Sunday President Trump responded to The New York Times article via tweet, explaining that he “allowed,” White House counsel Don McGahn to be interviewed by special counsel Robert Mueller’s team as was reported by The New York Times via The News Blender, the “30 hours,” of questioning was spread out over nine months. It was also reported on Tuesday that President Trump’s lawyers aren’t entirely sure what McGahn told the special counsel investigators.
Opinion — Typically when one is being investigated for a crime any crime, the legal standard, is to stay silent while the investigation plays out, so your public statements can’t be used against you. Public statements are for example, interviews, print, radio, and TV, press conferences, and social media posts.
Former CIA director John Brennan had his security clearance revoked by President Trump via Press Secretary Sarah Huckabee Sanders, on Sunday Brennan appeared on NBC’s Meet the Press hosted by Chuck Todd, during his interview Brennan explained that he has been “contacted by a number of lawyers,” that have expressed their “thoughts,” on how to prevent this happening in the future to others for purely political reasons. In the hopes of preventing “President Trump from abusing his power again,” Brennan told Chuck Todd, he’d be “willing to go to court.”
Former CIA deputy director of the Counter-terrorist Center, Philip Mudd told President Trump supporter Paris Dennard, that he makes zero dollars from the government or in the private sector in regards to his security clearance. The two exchanged heated words on Friday during a segment on CNN. (warning Phil Mudd does cuss in the clip)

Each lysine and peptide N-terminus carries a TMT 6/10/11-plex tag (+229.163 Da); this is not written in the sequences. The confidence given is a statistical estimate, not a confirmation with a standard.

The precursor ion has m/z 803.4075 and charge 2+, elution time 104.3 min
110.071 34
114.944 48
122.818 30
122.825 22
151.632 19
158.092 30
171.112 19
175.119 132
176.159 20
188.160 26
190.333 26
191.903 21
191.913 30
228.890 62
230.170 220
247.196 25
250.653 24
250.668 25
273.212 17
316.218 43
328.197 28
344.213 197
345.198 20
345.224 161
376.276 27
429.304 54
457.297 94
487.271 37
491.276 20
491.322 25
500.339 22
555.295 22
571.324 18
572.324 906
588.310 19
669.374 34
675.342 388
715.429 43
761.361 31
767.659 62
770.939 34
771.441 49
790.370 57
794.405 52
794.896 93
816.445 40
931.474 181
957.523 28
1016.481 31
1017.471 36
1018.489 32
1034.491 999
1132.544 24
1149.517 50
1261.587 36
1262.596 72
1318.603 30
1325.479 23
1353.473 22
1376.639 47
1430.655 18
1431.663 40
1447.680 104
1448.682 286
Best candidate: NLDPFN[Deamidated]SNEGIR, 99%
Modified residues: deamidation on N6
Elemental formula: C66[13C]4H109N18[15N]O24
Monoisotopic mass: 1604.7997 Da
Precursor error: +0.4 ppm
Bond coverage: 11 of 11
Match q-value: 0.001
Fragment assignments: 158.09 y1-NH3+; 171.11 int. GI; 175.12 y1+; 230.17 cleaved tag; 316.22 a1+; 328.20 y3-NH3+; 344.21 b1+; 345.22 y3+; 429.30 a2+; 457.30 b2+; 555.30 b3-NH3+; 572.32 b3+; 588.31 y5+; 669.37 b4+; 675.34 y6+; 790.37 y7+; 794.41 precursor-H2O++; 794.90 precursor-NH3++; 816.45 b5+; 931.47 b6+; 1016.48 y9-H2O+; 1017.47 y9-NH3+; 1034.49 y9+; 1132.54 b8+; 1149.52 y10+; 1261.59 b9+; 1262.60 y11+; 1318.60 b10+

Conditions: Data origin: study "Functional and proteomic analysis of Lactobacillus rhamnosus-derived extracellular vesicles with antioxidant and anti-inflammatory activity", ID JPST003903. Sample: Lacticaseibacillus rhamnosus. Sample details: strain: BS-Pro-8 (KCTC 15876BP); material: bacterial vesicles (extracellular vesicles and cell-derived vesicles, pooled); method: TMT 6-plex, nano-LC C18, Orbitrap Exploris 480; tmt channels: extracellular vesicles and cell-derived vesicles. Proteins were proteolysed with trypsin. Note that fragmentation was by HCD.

Attorney General Jeff Sessions was nominated by President Trump for the position he currently holds and confirmed by a vote of 52-47 by the senate on February 8th 2017.
As a reminder President Trump has not divested himself from his business interests, nor has he publicly released his tax returns.
In March of 2018 a federal judge ruled that a lawsuit filed by Maryland’s attorney general, that alleges President Trump “violated a constitutional prohibition on accepting foreign gifts,” could go forward as the Sun notes, it’s “the first time an “emoluments,” case against the president has cleared that hurled.”
H.R. 1057 or the STOP act of 2017 would amend the “tariff act,” of 1930 to summarize:
The Postmaster General:
- shall be liable for civil penalties for postal shipment violations committed by a foreign postal operator or the USPS;
- may be directly or indirectly responsible for discrepancies resulting from omissions made or false information provided by a foreign postal operator or the USPS; and
- shall ensure that all costs and penalties associated with complying with this bill are recouped from foreign shippers, foreign postal operators, or U.S. ultimate consignees.